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The unfairness of (poverty) targets

Author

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  • Allwine, Melanie
  • Rigolini, Jamele
  • Lopez-Calva, Luis F.

Abstract

Adopted on September 8, 2000, the United Nations Millennium Declaration stated as its first goal that countries"...[further] resolve to halve, by the year 2015, the proportion of the world's people whose income is less than one dollar a day and the proportion of people who suffer from hunger..."Each country committed to achieve the stated goal, regardless of their initial conditions in terms of poverty and inequality levels. This paper presents a framework to quantify how much initial conditions affect poverty reduction, given a level of"effort"(growth). The framework used in the analysis allows for the growth elasticity of poverty to vary according to changes in the income distribution along the dynamic path of growth and redistribution, unlike previous examples in the literature where this is assumed to be constant. While wealthier countries did perform better in reducing poverty in the last decade and a half (1995-2008), assuming equal initial conditions, the situation reverses: the paper finds a statistically significant negative relation between initial average income and poverty reduction performance, with the poorest countries in the sample going from the worst to the best performers in poverty reduction. The analysis also quantifies how much poorer countries would have scored better, had they had the same level of initial average income as wealthier countries. The results suggest a remarkable change in poverty reduction performance, in addition to the reversal of ranks from worst to best performers. The application of this framework goes beyond poverty targets and the Millennium Development Goals. Given the widespread use of targets to determine resource allocation in education, health, or decentralized social expenditures, it constitutes a helpful tool to measure policy performance toward all kinds of goals. The proposed framework can be useful to evaluate the importance of initial conditions on outcomes, for a wide array of policies.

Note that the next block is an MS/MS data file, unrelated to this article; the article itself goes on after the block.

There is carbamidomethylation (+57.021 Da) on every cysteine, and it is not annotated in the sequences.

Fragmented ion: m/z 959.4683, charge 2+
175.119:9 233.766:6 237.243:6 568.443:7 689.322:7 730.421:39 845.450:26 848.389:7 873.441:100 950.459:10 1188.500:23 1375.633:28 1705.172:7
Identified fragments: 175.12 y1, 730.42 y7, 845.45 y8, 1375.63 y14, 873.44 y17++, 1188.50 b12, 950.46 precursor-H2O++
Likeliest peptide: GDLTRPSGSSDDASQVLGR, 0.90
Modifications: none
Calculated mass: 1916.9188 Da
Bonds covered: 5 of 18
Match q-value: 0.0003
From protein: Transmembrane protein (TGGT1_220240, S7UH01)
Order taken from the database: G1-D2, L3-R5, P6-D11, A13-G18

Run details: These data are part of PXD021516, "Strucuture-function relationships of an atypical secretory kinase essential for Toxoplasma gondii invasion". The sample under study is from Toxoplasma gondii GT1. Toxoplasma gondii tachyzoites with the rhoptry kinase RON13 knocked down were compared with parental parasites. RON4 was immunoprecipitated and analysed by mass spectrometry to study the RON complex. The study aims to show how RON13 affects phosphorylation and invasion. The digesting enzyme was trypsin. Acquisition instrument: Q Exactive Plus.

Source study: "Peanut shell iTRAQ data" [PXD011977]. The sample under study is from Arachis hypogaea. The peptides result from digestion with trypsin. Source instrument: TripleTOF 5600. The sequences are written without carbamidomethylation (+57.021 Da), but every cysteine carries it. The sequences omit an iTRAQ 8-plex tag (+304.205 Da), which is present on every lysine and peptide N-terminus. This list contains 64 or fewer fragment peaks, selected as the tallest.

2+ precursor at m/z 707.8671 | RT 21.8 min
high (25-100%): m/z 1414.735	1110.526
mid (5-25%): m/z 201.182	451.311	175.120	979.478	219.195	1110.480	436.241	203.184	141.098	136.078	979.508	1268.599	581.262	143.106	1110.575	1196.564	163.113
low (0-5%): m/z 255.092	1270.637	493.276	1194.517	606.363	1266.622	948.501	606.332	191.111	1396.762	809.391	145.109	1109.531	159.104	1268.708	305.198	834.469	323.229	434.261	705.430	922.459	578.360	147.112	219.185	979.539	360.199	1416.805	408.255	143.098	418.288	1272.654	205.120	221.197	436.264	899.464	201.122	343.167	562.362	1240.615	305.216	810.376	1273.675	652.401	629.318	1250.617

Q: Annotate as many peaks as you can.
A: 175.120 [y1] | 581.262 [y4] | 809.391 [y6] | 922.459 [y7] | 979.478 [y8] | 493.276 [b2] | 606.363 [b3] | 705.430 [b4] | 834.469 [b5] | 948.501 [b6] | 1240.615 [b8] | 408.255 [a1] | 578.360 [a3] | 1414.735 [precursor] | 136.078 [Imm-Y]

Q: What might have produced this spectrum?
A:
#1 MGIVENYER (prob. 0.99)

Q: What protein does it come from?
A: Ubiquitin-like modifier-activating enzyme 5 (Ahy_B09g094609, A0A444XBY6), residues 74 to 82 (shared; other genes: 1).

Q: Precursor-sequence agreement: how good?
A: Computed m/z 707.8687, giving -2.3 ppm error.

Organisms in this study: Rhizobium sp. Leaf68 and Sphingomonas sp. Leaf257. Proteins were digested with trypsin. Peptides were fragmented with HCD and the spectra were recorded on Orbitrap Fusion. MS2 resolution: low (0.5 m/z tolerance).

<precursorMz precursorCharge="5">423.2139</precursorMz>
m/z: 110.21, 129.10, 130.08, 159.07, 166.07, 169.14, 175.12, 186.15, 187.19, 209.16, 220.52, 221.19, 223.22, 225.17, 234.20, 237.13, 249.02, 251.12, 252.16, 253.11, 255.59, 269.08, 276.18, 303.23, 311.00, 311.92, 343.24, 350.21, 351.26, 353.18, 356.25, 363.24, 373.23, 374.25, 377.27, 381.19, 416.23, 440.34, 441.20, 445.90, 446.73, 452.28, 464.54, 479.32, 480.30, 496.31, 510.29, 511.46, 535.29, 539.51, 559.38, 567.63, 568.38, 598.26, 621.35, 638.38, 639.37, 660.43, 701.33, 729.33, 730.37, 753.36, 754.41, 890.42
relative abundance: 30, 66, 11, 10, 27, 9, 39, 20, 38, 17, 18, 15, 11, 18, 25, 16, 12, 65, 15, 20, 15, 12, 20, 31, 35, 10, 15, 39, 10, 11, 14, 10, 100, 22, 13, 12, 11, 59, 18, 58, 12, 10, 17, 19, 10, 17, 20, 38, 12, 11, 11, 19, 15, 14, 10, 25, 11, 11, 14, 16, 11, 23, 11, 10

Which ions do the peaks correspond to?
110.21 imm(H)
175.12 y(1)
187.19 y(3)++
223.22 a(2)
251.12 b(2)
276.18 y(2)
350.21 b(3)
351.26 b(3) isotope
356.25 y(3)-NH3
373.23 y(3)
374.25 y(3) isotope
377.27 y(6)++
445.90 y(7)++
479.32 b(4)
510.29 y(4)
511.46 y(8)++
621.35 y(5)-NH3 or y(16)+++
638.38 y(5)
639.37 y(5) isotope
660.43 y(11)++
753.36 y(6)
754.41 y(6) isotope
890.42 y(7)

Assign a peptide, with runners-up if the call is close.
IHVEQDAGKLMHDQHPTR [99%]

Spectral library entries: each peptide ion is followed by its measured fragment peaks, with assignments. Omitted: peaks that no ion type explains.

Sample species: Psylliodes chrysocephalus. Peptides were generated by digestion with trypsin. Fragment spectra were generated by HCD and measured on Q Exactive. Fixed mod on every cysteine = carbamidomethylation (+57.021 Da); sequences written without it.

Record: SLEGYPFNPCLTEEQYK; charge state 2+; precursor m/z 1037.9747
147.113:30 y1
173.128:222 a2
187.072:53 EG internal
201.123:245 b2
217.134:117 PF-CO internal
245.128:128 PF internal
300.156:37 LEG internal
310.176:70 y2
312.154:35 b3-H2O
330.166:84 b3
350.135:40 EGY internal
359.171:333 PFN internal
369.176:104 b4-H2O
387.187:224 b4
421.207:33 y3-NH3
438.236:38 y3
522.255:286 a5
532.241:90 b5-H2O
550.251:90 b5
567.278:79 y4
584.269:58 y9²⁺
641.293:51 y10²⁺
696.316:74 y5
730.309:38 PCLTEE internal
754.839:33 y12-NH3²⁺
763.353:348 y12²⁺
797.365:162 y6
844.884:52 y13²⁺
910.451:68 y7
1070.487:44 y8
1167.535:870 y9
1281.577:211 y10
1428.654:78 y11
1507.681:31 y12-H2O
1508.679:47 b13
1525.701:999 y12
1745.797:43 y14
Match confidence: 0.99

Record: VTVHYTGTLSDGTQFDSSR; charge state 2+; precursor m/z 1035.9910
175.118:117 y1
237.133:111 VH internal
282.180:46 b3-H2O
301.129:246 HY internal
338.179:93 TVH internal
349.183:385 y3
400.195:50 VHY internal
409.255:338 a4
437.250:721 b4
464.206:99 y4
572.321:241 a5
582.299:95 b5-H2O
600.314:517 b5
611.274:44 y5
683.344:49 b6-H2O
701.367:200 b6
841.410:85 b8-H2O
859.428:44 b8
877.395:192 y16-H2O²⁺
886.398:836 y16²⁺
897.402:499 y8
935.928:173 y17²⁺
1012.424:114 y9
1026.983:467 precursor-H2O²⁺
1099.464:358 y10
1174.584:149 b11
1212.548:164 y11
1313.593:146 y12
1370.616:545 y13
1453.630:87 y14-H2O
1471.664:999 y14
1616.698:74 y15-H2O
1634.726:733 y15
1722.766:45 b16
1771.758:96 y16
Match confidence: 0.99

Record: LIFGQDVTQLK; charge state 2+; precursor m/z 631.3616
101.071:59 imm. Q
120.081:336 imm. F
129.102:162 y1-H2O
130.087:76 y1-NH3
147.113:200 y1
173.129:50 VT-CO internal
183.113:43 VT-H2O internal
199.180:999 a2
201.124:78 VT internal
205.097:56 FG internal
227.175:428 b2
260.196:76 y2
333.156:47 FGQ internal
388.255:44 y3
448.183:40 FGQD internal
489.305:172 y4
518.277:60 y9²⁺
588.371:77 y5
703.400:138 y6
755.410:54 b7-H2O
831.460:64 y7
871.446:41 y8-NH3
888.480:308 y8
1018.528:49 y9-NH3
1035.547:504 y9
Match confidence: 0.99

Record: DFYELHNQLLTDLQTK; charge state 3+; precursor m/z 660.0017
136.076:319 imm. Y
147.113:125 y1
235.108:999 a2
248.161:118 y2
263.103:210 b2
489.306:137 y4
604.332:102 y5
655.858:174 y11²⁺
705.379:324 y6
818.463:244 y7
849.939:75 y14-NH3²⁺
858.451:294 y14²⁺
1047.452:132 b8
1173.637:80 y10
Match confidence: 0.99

Suggested Citation

  • Allwine, Melanie & Rigolini, Jamele & Lopez-Calva, Luis F., 2013. "The unfairness of (poverty) targets," Policy Research Working Paper Series 6361, The World Bank.
  • Handle: RePEc:wbk:wbrwps:6361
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    References listed on IDEAS

    as
    1. Easterly, William, 2009. "How the Millennium Development Goals are Unfair to Africa," World Development, Elsevier, vol. 37(1), pages 26-35, January.
    2. Collier, Paul & Dollar, David, 2002. "Aid allocation and poverty reduction," European Economic Review, Elsevier, vol. 46(8), pages 1475-1500, September.
    3. Datt, Gaurav, 1998. "Computational tools for poverty measurement and analysis," FCND discussion papers 50, International Food Policy Research Institute (IFPRI).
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    Blog mentions

    As found by EconAcademics.org, the blog aggregator for Economics research:
    1. The unfairness of (poverty) targets
      by maximorossi in NEP-LTV blog on 2013-03-14 23:38:49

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    Cited by:

    1. Olinto, Pedro & Lara Ibarra, Gabriel & Saavedra-Chanduvi, Jaime, 2014. "Accelerating poverty reduction in a less poor world : the roles of growth and inequality," Policy Research Working Paper Series 6855, The World Bank.

    More about this item

    Keywords

    Achieving Shared Growth; Regional Economic Development; Rural Poverty Reduction; Poverty Monitoring&Analysis; Services&Transfers to Poor;

    JEL classification:

    • D0 - Microeconomics - - General
    • I3 - Health, Education, and Welfare - - Welfare, Well-Being, and Poverty
    • O1 - Economic Development, Innovation, Technological Change, and Growth - - Economic Development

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